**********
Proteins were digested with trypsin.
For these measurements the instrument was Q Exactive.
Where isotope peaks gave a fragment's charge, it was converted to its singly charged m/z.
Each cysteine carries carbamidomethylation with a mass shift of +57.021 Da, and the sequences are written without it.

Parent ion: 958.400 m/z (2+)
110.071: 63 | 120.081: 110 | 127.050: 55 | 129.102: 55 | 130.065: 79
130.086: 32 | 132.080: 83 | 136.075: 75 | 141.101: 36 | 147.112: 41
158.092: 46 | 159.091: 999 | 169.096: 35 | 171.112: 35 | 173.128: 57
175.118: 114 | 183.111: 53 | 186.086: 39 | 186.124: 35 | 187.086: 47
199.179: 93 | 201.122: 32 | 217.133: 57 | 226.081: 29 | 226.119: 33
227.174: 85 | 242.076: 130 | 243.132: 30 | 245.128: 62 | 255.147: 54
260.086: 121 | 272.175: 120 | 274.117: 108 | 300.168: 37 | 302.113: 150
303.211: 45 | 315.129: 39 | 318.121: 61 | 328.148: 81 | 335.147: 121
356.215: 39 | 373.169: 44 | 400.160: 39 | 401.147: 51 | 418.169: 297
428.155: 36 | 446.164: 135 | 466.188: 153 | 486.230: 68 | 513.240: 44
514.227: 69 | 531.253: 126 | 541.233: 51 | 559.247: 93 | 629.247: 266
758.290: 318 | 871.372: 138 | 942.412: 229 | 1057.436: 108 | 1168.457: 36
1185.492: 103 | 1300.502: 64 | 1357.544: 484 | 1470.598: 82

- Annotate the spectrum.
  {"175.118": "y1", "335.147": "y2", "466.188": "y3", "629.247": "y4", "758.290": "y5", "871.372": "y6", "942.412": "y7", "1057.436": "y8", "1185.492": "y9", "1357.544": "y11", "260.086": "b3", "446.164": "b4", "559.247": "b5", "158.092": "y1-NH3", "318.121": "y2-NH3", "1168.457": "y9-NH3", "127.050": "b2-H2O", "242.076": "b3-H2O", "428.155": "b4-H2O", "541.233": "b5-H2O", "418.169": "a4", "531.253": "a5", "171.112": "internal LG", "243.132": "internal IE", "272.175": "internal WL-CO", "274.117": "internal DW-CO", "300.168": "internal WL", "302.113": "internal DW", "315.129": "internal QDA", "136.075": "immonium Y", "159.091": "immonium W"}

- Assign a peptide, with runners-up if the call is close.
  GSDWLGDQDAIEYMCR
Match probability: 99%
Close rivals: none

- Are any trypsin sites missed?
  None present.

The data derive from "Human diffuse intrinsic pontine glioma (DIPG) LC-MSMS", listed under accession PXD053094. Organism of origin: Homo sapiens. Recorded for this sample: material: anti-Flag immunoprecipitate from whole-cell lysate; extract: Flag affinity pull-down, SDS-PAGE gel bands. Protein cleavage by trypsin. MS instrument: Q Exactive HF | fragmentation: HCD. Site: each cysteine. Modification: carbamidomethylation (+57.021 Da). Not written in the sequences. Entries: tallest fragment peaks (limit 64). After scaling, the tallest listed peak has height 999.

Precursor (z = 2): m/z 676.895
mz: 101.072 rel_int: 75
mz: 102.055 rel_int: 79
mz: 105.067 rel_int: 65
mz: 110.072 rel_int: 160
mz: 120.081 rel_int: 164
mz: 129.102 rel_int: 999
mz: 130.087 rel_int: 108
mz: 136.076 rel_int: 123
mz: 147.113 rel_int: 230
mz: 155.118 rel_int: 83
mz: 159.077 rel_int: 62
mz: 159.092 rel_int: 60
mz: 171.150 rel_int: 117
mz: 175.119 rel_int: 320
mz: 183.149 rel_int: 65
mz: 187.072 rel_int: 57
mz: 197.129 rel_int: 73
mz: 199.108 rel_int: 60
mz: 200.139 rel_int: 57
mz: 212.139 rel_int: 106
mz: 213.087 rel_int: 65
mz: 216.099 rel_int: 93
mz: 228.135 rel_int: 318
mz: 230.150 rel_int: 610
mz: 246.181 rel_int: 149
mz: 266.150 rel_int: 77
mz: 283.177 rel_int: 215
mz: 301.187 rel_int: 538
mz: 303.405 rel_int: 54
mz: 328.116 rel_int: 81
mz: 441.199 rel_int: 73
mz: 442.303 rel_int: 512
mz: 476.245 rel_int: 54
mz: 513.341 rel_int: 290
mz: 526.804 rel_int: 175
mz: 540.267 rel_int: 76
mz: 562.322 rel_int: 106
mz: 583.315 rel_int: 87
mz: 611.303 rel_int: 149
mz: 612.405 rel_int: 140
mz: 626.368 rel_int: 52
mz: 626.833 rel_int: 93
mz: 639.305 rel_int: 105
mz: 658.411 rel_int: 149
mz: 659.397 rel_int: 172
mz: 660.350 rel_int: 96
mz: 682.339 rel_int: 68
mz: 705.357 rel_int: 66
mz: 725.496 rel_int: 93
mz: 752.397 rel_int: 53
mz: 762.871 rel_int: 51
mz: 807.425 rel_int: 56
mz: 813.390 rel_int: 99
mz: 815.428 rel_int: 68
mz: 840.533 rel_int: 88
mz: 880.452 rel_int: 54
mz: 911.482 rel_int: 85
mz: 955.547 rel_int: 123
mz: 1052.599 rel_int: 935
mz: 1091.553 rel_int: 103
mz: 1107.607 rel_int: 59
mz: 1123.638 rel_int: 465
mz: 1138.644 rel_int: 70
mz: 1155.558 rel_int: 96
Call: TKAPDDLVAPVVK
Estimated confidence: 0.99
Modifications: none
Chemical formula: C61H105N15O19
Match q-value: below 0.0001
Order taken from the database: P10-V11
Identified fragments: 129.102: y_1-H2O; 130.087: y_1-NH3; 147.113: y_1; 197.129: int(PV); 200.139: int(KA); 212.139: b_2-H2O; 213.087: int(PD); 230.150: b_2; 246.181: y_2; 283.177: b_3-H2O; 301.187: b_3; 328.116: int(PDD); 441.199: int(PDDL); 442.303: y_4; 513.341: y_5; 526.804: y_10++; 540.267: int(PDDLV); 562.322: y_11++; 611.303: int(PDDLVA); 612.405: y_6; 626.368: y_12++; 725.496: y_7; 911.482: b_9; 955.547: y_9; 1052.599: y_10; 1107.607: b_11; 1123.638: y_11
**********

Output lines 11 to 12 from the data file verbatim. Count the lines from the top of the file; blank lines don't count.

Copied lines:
227.174: 85 | 242.076: 130 | 243.132: 30 | 245.128: 62 | 255.147: 54
260.086: 121 | 272.175: 120 | 274.117: 108 | 300.168: 37 | 302.113: 150